As with a musical compositions the noise of the background intrudes. The ticking of the clock and the motionless pianist are replaced with chess tables and the opening and closing of drawers. The "silence" of the performance space in 4'33" is replaced by the "empty space" of the eye level blank wall in Rolywholyover. If silence is noise than so too is empty space. Thus the blank wall is as much a part of an exhibit as are the works of art that hang there.

The concept map of this essay

This essay was prepared from a concept map (see below) of thoughts compiled after seeing and thinking about Rolywholyover. It is organized along the lines of an isomorphism between the Rolywholyover as an example of a composition for museum and 4'33" as a musical score. John Cage, chance operations, and noise are the central themes. Rolywholyover being a piece to honor John Cage and his seminal role in the philosophy of music, the node containing the words "composer, author, etc." appear at the top and "time" and "space" at the bottom. I feel that this map would work equally well upside-down as this paper is as much about the isomorphism between time and space as it is about creation.

The concept map of this paper


February 1997: Most unusual composer

Once upon a time in the American public school system education was considered important enough to spend money on. Partially-subsidized, low-cost paperback books were made available to students on a monthly basis. The following extended quote comes from one such book I purchased in 7th or 8th grade. This was my first exposure to music of John Cage, not through sounds but through words. Soon after I compiled this website I rediscovered the words that grabbed my attention nearly twenty years earlier.

Equally unconventional are the compositions of John Cage. His father was an inventor whose influence may go far toward explaining Cage's music. The foremost avant-garde composer for thirty years, Cage proved his durability at a recent retrospective at New York's Alice Tully Hall in honor of his sixtieth birthday; after all these years his compositions still drew enthusiastic cheers and heartfelt boos from the audience.

Cage's early work emphasized percussion. For example, his Third Construction (1941) was scored for rattles, drums, tin cans, claves, cowbells, a lion's roar, cymbal, ratchet, texponaxtle, quijadas, cricket caller, and conch shell. More recently, however, he has placed as much emphasis on the event as on the sounds. It is interesting to note the differences between Cage and Handel; in Cage's Water Music (1952), the performer repeatedly pours water from a full container into an empty one, carefully regulating the timing of the slosh with a stop watch; the composition also includes the riffling of playing cards and static produced by a radio. This is what the composer calls "everyday music," derived from a heightened awareness of the world around him. He explains it this way: "Now I go to a cocktail party. I don't hear noise. I hear music."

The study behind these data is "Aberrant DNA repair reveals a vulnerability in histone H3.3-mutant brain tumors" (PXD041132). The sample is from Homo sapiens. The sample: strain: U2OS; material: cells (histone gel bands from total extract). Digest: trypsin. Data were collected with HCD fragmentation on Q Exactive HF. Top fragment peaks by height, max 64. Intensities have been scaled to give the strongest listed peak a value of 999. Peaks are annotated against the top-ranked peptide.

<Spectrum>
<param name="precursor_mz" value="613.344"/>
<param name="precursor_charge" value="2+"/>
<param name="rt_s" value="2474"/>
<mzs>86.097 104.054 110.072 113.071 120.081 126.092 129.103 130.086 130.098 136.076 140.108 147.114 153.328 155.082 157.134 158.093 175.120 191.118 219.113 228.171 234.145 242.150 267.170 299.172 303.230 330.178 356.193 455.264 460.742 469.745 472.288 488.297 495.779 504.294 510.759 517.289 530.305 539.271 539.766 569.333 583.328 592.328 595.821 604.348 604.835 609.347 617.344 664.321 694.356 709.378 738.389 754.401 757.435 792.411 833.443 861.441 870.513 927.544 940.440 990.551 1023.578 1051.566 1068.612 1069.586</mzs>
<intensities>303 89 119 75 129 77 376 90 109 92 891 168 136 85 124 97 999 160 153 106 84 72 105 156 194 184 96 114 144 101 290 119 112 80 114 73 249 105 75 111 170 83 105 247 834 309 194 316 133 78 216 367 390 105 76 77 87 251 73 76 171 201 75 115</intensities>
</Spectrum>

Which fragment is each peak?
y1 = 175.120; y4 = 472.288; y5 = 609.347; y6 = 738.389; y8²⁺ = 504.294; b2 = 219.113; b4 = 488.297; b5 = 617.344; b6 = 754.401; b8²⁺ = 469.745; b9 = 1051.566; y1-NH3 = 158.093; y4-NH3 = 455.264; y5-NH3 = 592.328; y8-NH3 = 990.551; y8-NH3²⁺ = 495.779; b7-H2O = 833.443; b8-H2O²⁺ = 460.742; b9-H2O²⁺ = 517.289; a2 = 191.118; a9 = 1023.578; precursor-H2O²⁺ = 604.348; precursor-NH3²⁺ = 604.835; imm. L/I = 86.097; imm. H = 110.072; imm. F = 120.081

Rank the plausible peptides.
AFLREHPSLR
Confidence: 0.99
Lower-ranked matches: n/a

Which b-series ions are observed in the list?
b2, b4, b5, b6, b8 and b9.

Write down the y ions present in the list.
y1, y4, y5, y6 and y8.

Cage's compositions also show the input of Eastern philosophy. Many works are scored to include the casting of Chinese dice (the fortune-telling process of the I-Ching) to determine the order of the sounds performed; this is known as "aleatory music." On other occasions Cage relates Zen parables as a part of his performance. The Zen Buddhist fascination with silence can also be detected in his music Four minutes, thirty-three seconds (1952) is intended for one or any number of instruments; it consists of three silent movements of 30", 2'23", and 1'40", during which the performers sit poised with their instruments without playing.

One of Cage's most remarkable works is Theatre Piece (1963), first staged in Rome. Fusing Marx Brothers' antics with neodadaist art, the pianist enters by throwing a dead fish into his instrument. One musician walks around the stage dragging a chair loudly across the floor, while another, wearing a nightgown, hands out soggy pizzas to the audience.

John Cage is now a musical director with the Merce Cunningham dance company. He spends much of his spare time collecting and writing about mushrooms.

Felton, Bruce & Fowler, Mark. Felton & Fowler's Best, Worst, and Most Unusual. Greenwich, CT: Fawcett Crest, 1975: 73-74.